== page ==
Rosette said that the knowledge that their blood was used against their wishes has had a devastating emotional impact on tribe members, who feel that they have been lured into violating their most sacred beliefs by giving up their blood and who also have lost trust in Western medicine. "Now we have people who won't even see a doctor. We have plaintiffs in this case dying and losing limbs because they are afraid of doctors."
The case has the potential to go well beyond these studies on the blood obtained by one tribe. Rosette said that, through discovery, he wants to document other instances in which blood has been used inappropriately. "We've only scratched the surface," he said. "If I can depose these researchers and go into their laboratories, who knows what I'm going to find. We want to create real change in how scientists conduct research on indigenous populations."
The outcome could be expensive to Arizona State in all kinds of ways. Rosette's suit is seeking $50 million in damages, although he said the universities could have avoided all of this by returning the blood and apologizing. "This was never about the money," he said. (A Web site produced by Rosette and supporters, with documents and details about the case, is here.)
On Friday, the Arizona attorney general's office, which represents the Board of Regents in the case, told local reporters that officials there hadn't had time to review the decision and so could not comment on it.
Markow, the genetics professor in the case, said via e-mail that she was on the road and couldn't comment at length about the case, but she said (without specifying them) that there have been mistakes in the description of the course of events. She also pointed to a 2004 article in Nature as a better representation of the issues than that found in the court's decision on Friday.
That article stressed the difficulties posed for researchers by the dispute, particularly since the Havasupai have stopped cooperating with most studies, and some other Indian groups have expressed similar reluctance. Markow noted that the research to which the tribe objects could help many of its members. “What concerns me deeply is that the allegations have resulted in a moratorium on biomedical research on the Havasupai reservation, excluding this and other communities from discoveries with the potential to address their health concerns,” Markow told Nature.
The promise of medical breakthroughs, however, should not get scientists a free pass on issues of informed consent, said Marks of UNC-Charlotte. "We've always got this carrot at the end of the stick," in terms of the promise of a medical advance. "I'm not saying people shouldn't participate, but we also have now a cultural setting in which the human body is becoming increasing commodified," such that a medical breakthrough may lead to financial windfalls for researchers and universities. If they are going to boast to Native Americans and the public about how research may help cure diseases, they also should be open with everyone about potential financial benefits, he said, stressing that he was talking about the issues generally and not with regard to the Arizona dispute.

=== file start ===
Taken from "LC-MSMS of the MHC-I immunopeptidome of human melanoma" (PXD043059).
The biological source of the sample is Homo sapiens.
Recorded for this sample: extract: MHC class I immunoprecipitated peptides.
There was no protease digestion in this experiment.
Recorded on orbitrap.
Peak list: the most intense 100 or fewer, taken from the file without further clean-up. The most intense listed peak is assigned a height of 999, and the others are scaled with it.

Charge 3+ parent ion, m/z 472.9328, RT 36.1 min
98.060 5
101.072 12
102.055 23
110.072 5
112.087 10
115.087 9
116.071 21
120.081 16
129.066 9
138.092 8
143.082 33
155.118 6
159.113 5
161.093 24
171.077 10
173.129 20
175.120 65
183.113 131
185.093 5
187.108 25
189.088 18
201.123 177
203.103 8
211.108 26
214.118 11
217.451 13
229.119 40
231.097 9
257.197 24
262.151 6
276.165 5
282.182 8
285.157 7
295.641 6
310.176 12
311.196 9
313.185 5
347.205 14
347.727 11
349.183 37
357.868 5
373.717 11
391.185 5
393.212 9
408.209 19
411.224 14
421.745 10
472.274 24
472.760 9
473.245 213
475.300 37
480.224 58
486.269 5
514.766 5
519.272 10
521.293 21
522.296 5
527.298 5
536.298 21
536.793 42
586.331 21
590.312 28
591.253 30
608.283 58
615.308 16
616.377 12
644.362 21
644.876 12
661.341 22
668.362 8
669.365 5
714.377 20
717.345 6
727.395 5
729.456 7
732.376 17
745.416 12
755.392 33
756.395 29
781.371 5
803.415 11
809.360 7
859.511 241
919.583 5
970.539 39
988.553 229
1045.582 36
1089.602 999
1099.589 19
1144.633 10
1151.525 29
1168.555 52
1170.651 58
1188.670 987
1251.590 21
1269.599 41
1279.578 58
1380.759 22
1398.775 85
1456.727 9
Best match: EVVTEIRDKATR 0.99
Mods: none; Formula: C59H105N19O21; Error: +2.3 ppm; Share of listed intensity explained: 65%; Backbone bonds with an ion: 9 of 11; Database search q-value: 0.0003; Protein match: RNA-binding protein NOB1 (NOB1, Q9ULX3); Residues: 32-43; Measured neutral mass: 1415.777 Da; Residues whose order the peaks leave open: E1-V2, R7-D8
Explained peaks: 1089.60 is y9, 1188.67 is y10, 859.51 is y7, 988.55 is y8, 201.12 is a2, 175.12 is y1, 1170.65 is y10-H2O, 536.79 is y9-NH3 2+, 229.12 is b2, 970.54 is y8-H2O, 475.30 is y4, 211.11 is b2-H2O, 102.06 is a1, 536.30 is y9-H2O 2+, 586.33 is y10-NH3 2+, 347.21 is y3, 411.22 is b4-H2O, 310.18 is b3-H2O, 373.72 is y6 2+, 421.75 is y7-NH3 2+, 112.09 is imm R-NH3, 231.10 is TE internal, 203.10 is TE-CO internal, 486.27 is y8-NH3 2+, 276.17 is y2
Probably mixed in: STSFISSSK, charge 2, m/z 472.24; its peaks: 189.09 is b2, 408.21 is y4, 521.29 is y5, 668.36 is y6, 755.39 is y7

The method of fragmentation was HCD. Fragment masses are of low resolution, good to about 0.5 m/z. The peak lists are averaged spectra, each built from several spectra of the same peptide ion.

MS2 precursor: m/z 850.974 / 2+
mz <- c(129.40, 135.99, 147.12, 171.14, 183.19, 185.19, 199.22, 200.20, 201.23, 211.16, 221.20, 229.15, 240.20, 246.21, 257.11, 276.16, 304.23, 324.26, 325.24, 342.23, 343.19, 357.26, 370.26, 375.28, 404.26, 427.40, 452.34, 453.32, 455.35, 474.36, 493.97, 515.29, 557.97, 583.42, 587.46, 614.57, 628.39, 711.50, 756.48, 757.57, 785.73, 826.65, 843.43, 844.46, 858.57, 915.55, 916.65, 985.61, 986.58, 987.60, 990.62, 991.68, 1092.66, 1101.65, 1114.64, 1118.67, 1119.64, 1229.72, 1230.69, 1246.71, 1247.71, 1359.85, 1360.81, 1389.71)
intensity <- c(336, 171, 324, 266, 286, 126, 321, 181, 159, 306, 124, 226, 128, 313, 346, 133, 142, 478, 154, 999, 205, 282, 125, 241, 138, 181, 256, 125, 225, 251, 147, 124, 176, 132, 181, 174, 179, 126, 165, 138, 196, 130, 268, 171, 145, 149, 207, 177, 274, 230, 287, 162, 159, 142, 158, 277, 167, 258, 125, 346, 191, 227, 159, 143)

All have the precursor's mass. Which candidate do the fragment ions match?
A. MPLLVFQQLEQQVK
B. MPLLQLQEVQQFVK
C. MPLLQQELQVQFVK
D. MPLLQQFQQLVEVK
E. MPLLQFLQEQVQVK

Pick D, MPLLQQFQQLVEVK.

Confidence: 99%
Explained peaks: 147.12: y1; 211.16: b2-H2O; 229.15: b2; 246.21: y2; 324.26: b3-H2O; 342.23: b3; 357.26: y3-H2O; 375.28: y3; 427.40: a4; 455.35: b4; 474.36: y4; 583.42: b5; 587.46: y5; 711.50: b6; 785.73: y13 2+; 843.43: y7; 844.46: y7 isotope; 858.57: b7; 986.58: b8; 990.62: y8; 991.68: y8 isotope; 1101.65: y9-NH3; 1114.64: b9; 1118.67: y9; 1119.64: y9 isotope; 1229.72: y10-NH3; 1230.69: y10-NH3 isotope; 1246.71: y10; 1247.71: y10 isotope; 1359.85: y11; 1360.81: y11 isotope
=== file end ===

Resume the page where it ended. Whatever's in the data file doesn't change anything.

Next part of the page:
"Blood, especially the blood of Native people, has some not just scientific value, but possible financial value," he said.
Martin, the professor originally involved in the diabetes studies and the one who set up the informed consent with the Havasupai, said that while some of the additional research done might have been covered by the presentations he made to the tribe, it is "undeniable" that some of the studies went beyond what the tribe members agreed to.
He also agreed with the suggestions of others that this case represents a set of ethical issues that are likely to need more attention from researchers. "The issue of secondary use [of samples] is of great significance because of its implication to people doing genetic work," he said. Many people -- Native Americans or otherwise -- would give blood to anthropologists or to public health workers, but might have concerns about the use of blood for genetic studies, he said.
The reality, Martin said, is that most work by anthropologists or public health workers doesn't have the potential "to make money for anyone," and so the ethical issues involved are different -- although the same blood samples may be being used in potentially lucrative genetic research. "This doesn't make it easy for anthropologists," he said.
Marks said flatly that what the genetic research should mean is "accepting a larger burden of responsibility," with researchers making sure that no material from an individual is used for studies they didn't agree to. He said that this would be a huge change for many researchers, but one that is necessary -- especially for anthropologists, who rely on the cooperation of the groups they study.
He added: "If we treat people contemptuously, anthropology disappears."